Boarding begins for BOC Aviation $1.1b IPO

The IPO of Bank of China’s aircraft leasing business will be closely watched as two other aircraft lessor IPOs also prepare to take off in Hong Kong later this year.

Bank of China, the country’s fourth-largest lender by assets, launched an initial public offering for its aircraft leasing business on Monday, targeting HK$8.7 billion ($1.13 billion) from the sale of both new and existing shares.

With shares tentatively scheduled to begin trading on June 1, BOC Aviation looks set to steal a march on rivals CDB Leasing and Minsheng Financial Leasing, which are both also preparing to list in Hong Kong later this year, according to bankers familiar with the situation.

BOC Aviation will be the second aircraft leasing company listed in Asia after China Aircraft Leasing Group (CALC) floated its shares in Hong Kong two years ago. BOC Aviation's fleet is nearly four times bigger than CALC's though, at almost 230 planes, while its expected market capitalisation is over six times greater.

The business is going public at a time when the Chinese economy is cooling after years of investment-led and debt-fuelled breakneck growth. The world’s second-biggest economy grew by 6.9% in 2015, the slowest rate in 25 years.

However, aviation leasing is generally regarded as a counter-cyclical business and lessors sometimes benefit when their airline customers experience higher levels of risk aversion, according to aviation specialists.

That is especially true for BOC Aviation which has tended to expand its fleet during market downturns, acquiring new aircraft at a lower cost with the implicit backing of state-owned Bank of China, which bought the business in 2006.

In 2009, in the wake of the global financial crisis for example, the company grew its portfolio by 62% to 118 aircraft, recording the highest growth per year since Bank of China’s acquisition.


BOC Aviation’s IPO consists of 208.2 million shares equally split between new shares and existing shares sold by Bank of China. The shares on offer equate to 30% of the company’s enlarged share capital on a pre-shoe basis.

There is a standard 15% greenshoe option that made up entirely of existing shares held by Bank of China, which could potentially increase the free float to 34.5% post-shoe.

The offer price is fixed at HK$42 per share and implies a post-listing market valuation of $3.76 billion, representing a discount of 20.8% and 19.1% to the fair value estimates given by BOC International and Goldman Sachs, joint sponsors of the IPO, respectively.

BOC Aviation will also be valued at 1.25 times its end-2015 book value, compared with pure-play aircraft lessors such as AerCap and Air Lease, which trade at 0.85 times and 0.96 times their respective book values.

Syndicate bankers said the premium for what is a highly capital-intensive business could be justified by BOC Aviation’s lower funding costs, given its state-backed banking parent. The company also owns a relatively young fleet with an average aircraft age of 3.3 years, which means lower depreciation costs and better fuel efficiency.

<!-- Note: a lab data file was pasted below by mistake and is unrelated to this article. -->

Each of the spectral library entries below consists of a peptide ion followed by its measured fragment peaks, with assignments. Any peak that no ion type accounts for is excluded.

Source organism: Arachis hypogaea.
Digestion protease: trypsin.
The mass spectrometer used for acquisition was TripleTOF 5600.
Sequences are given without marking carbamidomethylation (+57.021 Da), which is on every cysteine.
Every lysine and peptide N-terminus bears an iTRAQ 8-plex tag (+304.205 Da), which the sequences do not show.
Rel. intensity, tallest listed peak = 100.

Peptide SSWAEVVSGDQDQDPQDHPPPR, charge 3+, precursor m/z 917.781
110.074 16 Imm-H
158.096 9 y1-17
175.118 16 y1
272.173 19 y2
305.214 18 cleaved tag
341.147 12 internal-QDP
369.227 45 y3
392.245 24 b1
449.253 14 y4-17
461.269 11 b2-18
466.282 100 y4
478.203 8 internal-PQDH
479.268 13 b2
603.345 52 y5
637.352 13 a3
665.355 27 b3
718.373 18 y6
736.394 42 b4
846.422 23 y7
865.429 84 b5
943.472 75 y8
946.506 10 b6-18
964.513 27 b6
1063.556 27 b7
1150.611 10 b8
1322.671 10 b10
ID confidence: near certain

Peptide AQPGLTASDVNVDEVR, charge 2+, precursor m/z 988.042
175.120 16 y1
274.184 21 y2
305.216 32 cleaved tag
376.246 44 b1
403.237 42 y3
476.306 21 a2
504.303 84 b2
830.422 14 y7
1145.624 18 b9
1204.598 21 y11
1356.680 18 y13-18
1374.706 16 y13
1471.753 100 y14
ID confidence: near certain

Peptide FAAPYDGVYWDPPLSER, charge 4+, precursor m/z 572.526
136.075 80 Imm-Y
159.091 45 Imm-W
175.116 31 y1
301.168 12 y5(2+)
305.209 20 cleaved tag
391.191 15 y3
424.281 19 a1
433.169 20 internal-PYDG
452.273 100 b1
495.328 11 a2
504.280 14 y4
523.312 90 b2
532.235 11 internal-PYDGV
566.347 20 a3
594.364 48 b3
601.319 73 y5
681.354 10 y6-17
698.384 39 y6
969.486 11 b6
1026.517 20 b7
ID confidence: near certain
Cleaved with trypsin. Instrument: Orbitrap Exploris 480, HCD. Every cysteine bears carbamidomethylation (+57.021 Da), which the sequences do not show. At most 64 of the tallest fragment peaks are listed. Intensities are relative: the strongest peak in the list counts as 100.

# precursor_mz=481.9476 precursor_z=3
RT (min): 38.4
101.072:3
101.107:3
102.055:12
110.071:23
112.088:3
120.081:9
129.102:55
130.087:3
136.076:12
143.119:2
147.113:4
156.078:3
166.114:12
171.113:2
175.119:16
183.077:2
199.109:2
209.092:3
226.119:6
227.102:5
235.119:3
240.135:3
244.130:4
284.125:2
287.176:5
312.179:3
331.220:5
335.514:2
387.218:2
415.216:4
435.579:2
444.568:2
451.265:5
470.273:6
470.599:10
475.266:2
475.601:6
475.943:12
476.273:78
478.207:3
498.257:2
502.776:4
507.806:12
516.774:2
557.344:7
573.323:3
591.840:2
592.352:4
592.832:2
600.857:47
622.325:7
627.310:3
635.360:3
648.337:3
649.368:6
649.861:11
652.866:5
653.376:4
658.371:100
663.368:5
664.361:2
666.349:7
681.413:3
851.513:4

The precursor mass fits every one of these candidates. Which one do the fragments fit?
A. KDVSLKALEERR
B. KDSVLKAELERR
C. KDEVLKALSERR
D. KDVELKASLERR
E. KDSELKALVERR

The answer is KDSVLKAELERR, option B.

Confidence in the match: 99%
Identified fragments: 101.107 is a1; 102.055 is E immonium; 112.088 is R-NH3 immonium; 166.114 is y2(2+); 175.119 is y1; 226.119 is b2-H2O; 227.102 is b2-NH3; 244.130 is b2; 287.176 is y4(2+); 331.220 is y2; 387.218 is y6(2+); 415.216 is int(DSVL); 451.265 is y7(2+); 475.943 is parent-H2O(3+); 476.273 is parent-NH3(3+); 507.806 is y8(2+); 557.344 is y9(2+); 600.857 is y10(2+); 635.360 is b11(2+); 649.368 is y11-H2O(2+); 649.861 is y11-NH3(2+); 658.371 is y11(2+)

Senior management of BOC Aviation highlighted the high return on equity as another of the IPO's key selling points. The company has achieved an average ROE of 15% since 2008 compared with AerCap at 12.5% and Air Lease at 7%.

According to one of the bankers familiar with the situation, BOC Aviation aims to distribute 30% of its net profit as dividends, which would translate into a dividend yield of 3.1%, based on estimated earnings of $384 million for the 2016 financial year.

By comparison, Air Lease’s dividend yield was 0.7% while AerCap did not declare any dividend last year.


Similar to other recent billion-dollar IPOs in Hong Kong, BOC Aviation has lined up cornerstone investors to subscribe for $583 million, or 52% of the deal before the order book was opened to public institutional and retail investors.

But instead of an all-Chinese lineup, BOC Aviation brought in a number of foreign institutions, which differentiates it from other heavily cornerstoned companies criticised as “friends and family” deals.

International funds including Oman Investment Fund, Boeing and Fullerton Fund Management, a wholly-owned subsidiary of Singaporean state investment fund Temasek Holdings, have pledged to invest a total of $118 million in the IPO.

The other Chinese cornerstone investors are CIC, Silk Road Fund, CDB International, China Life Franklin, Hony Capital, Elion Resources Group, Fosun International, and China South Industries Assets Management.

All cornerstone investors are prohibited from selling their shareholdings for six months.

BOC Aviation will take institutional orders until May 23 while the company's senior management conduct global roadshows in Hong Kong, Singapore, New York, and London. The Hong Kong public offering will run from May 19 to May 24.

Joint sponsors of the IPO are BOC International and Goldman Sachs. They are also joint bookrunners with BNP Paribas, Citigroup, Morgan Stanley, and China Securities International.

For more information on BOC Aviation, please refer to FinanceAsia’s coverage here.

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